Palestinian bid for upgraded UN status

BBC News Middle East

The emblem of
The emblem of (Photo credit: Wikipedia)
President Abbas received a standing ovation when he delivered the Palestinian application for full member state status to the UN in September 2011

The Palestinians plan to ask the United Nations to upgrade their status to become a “non-member observer state” on 29 November 2012.
It follows a failed bid to join the international body as a full member state in 2011 because of a lack of support in the UN Security Council.
Here is a guide to what is likely to happen and its significance. Continue reading “Palestinian bid for upgraded UN status”

Commonwealth writers conversation

Hay Festival in Dhaka

Writer Farah Ghuzhnavi speaking at the Commonwealth Writers Forum with activist Shireen Huq looking on. Others on the panel were entrepreneur?Kamal?Quadir and photographer. The session was moderated by Belize writer Godfrey Smith. ???Shahidul Alam/Drik/Majority World

Our autumn festival odyssey across four continents begins in?Kenya, continues in?Spain, races on to?Mexico, then ventures to?Turkey, and on to?Bangladesh.

As we travel four continents we hope you will join us by downloading podcasts from each festival, signing up for our regular newsletters for monthly updates and following our international?Hay Festival blog?where writers from around the world offer their thoughts and reflections on the festivals they visit and the debates they take part in. We look forward to sharing our conversations, re-imagining the world with you.

About the festival

The three-day programme of events in 2012 will include authors and speakers from Bangladesh and across the world. The festival will take place over the 15th, 16th and 17th November at the Bangla Academy Ground.

The Hay Festival presents a wonderful opportunity to create dialogue between leading British and Bangladeshi authors; I hope this event will herald a new wave of Bangladeshi writing as we bring some of the magic of Hay to Dhaka.?Tahmima Anam

Dhaka is the capital and largest city of Bangladesh. It is located in the geographic centre of the country, in the great deltaic region of the Ganges and Brahmaputra rivers. The city is within the monsoon climate zone, in one of the world?s leading rice and jute growing regions. Dhaka is divided into an old city and a new city.
A?panel?chaired?by?Godfrey?Smith,?the?award-winning?writer?from Belize,?explores?how?artists?can?participate?in?the?mechanisms?which affect?our?lives and?what participatory?governance?really?means.?With writer?Farah Ghuznavi,?entrepreneur?Kamal?Quadir,?activist?Shireen Huq?and photographer?Shahidul?Alam.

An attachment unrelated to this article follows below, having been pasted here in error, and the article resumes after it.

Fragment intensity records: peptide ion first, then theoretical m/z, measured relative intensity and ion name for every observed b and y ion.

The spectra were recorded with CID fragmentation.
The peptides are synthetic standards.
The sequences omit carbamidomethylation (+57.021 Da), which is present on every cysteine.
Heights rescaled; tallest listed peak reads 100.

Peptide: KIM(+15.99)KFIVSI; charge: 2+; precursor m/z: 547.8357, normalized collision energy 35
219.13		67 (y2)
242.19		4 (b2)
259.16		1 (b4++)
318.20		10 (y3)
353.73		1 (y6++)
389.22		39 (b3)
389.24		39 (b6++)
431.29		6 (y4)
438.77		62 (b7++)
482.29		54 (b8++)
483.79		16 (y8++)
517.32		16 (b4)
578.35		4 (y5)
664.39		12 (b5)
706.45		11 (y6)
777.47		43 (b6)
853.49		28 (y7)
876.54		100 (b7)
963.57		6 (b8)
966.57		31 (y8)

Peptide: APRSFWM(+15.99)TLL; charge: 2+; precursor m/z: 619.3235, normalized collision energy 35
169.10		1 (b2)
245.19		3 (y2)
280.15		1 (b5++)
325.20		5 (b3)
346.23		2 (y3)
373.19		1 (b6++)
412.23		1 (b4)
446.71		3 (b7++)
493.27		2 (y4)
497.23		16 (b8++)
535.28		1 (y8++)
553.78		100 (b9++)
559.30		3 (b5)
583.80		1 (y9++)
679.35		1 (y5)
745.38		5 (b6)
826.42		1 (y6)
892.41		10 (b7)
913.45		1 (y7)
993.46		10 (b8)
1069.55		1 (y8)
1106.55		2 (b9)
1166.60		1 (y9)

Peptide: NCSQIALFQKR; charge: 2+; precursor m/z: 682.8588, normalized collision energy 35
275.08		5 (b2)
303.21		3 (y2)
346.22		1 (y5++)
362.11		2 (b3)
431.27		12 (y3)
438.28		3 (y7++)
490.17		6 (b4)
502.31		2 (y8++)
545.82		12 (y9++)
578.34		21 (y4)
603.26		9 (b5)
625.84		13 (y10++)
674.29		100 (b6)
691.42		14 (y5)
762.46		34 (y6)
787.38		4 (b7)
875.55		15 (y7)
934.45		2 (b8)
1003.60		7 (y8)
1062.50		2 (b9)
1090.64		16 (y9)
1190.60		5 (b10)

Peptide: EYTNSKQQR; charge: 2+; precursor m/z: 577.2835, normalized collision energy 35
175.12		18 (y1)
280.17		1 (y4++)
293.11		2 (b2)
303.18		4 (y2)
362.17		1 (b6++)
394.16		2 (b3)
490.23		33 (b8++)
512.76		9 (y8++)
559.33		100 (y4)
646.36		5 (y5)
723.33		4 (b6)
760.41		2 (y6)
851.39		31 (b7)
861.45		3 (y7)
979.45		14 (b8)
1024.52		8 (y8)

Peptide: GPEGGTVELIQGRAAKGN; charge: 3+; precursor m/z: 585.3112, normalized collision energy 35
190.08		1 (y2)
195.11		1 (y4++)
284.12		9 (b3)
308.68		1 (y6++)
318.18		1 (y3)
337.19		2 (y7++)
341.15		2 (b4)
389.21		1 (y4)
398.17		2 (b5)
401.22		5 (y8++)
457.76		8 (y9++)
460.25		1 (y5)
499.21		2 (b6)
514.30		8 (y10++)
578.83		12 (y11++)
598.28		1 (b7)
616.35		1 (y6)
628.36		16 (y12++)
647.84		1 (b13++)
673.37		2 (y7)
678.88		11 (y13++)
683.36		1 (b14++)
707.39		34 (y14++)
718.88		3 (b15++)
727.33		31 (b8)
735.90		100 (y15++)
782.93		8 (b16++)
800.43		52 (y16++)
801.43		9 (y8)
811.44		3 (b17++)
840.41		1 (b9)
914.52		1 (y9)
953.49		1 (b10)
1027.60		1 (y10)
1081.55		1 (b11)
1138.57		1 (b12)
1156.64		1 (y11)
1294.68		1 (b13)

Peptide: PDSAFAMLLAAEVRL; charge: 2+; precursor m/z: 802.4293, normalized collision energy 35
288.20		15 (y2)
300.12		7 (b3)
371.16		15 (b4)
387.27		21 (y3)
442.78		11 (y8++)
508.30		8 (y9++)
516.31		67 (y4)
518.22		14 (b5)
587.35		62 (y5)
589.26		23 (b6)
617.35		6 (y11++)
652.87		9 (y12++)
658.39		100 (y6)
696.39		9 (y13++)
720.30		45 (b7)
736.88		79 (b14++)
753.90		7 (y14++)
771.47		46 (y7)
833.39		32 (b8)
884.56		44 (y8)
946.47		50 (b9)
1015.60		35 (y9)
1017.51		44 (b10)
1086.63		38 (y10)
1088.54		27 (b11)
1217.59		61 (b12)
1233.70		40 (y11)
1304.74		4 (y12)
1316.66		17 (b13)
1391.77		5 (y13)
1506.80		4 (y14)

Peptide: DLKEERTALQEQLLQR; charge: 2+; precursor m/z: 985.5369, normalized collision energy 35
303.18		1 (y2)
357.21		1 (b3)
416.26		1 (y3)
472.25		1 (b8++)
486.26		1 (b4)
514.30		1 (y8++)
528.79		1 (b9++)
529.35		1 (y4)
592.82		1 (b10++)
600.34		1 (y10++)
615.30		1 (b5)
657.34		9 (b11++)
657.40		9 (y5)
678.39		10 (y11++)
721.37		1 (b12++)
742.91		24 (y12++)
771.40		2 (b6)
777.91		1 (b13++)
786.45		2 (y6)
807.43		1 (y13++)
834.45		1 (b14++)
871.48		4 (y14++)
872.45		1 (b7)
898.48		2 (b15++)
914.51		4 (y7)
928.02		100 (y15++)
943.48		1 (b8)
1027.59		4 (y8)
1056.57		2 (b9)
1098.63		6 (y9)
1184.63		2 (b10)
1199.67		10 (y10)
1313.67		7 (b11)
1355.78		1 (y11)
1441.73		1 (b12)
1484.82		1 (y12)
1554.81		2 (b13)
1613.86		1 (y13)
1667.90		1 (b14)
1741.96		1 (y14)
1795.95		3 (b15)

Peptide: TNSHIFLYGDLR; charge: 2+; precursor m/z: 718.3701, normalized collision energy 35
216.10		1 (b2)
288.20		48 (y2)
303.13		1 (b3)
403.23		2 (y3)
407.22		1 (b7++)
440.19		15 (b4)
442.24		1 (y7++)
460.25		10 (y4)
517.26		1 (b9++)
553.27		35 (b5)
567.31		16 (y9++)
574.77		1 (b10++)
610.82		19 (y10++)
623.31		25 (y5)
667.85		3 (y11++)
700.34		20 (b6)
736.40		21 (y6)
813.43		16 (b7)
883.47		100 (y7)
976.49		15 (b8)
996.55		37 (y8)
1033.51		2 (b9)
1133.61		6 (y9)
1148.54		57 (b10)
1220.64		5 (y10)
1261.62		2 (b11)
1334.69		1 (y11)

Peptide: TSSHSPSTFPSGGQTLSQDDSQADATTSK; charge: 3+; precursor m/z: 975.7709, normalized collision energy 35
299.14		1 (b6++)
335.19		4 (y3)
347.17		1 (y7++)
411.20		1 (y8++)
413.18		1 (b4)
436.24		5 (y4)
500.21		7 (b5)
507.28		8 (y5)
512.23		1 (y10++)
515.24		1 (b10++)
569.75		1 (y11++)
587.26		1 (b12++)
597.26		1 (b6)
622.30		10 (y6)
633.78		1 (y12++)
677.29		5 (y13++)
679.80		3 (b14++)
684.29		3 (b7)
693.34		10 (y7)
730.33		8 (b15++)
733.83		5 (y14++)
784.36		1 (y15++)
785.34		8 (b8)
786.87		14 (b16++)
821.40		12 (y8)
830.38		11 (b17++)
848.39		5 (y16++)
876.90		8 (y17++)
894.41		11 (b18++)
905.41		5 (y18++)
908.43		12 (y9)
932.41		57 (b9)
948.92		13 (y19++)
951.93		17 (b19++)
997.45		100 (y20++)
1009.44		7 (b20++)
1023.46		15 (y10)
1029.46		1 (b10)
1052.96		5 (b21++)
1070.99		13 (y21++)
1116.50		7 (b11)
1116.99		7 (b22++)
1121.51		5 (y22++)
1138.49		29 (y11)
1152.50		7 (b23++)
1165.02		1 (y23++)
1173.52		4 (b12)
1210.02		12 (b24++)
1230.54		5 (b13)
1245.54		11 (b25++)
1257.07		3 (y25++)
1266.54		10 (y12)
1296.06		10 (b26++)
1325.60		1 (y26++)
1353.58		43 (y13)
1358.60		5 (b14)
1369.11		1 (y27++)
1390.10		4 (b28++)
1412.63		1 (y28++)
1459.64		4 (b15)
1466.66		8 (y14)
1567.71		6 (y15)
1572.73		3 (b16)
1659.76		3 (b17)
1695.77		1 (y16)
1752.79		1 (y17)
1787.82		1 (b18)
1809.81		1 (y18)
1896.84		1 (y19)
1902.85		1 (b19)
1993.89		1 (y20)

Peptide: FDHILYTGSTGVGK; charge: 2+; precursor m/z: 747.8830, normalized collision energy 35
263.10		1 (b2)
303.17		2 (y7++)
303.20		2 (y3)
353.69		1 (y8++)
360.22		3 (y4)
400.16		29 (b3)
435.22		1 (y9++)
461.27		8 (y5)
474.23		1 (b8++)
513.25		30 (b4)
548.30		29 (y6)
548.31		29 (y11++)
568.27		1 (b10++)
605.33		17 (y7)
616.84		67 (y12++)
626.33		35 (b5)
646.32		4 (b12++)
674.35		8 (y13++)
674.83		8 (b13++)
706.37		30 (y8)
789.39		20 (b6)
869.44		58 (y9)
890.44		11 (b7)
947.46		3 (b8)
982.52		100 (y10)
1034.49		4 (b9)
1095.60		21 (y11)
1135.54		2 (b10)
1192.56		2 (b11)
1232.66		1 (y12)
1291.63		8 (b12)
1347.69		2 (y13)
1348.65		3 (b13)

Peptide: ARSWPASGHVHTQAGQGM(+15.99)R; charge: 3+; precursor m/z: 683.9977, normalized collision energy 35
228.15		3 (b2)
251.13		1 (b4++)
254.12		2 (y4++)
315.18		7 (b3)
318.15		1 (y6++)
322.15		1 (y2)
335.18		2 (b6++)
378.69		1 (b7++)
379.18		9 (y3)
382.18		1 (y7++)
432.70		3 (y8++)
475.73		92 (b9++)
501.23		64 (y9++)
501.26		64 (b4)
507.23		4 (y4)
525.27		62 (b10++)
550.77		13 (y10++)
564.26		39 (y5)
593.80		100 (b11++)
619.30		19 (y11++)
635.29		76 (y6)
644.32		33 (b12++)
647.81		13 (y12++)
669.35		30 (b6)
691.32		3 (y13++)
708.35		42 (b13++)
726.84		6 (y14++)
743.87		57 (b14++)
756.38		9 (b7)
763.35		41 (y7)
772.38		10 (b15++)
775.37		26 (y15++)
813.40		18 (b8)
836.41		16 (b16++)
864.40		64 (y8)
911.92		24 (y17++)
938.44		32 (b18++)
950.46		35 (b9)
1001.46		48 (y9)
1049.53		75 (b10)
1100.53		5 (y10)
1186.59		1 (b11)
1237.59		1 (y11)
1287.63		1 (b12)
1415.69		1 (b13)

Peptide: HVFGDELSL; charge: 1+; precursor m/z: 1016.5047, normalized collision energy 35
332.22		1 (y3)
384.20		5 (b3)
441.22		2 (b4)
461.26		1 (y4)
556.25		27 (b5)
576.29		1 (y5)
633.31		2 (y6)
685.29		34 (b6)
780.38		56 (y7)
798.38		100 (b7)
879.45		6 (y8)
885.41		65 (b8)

Full programme?Please Retweet #hayfestdhaka
More images from DrikNews
Protest against Hay Festival in Dhaka

Zoe Rahman wins MOBO award for Best Jazz

BBC Review

Witness the power and conviction of Zoe Rahman live…
Michael Quinn 2009-05-06

Zoe Rahman’s prowess at the piano shouldn?t be underestimated. In the decade since she shot to national attention as the Perrier Young Musician of the Year, Rahman has matured into a pianist of keen intelligence and wide-ranging imagination. Evidence of such is to be found in dazzling abundance on this first live album from the British-Bengali soloist. Continue reading “Zoe Rahman wins MOBO award for Best Jazz”

?Extradite me, I?m British!?

Event | Review:  (The Rich Mix, London)

 By Samira Quraishy

On Saturday, hundreds of human rights activists, politicians, artists and concerned citizens gathered in London to highlight the plight of Talha Ahsan and other British citizens detained without trial for years and facing unjust extradition to the US. Samira Quraishy reports for Ceasefire.

Hamja Ahsan, brother of Talha Ahsan and Campaign Leader for the Free Talha Ahsan Campaign (photo: Aimee Valinski) #ExtraditeNight

?Extradite me I?m British!? the t-shirt reads as we walked into the Rich Mix! arts theatre in Bethnal Green. The venue was packed out and there were near to no seats left, but my husband and I eventually found a seat near the front. Looking around me, I saw the familiar faces of fellow activists alongside those of popular personalities currently engaged in the fight for prisoners? rights; particularly the rights of individuals incarcerated without charge in British high security prisons. Many of these prisoners are Muslims being held on trumped up terror-related charges.
The aim of tonight?s event was to raise awareness about the four men facing imminent extradition to the US should the British government continue to dance to America?s tune. The four men are Talha Ahsan, Babar Ahmad, Richard O?Dwyer and Gary McKinnon. From the films showcased and the discussions that were had, it soon became apparent that the former two are facing the arbitrary and soul crushing hand of US law simply because of their faith. But this does not mean O?Dwyer and McKinnon will have it easy either.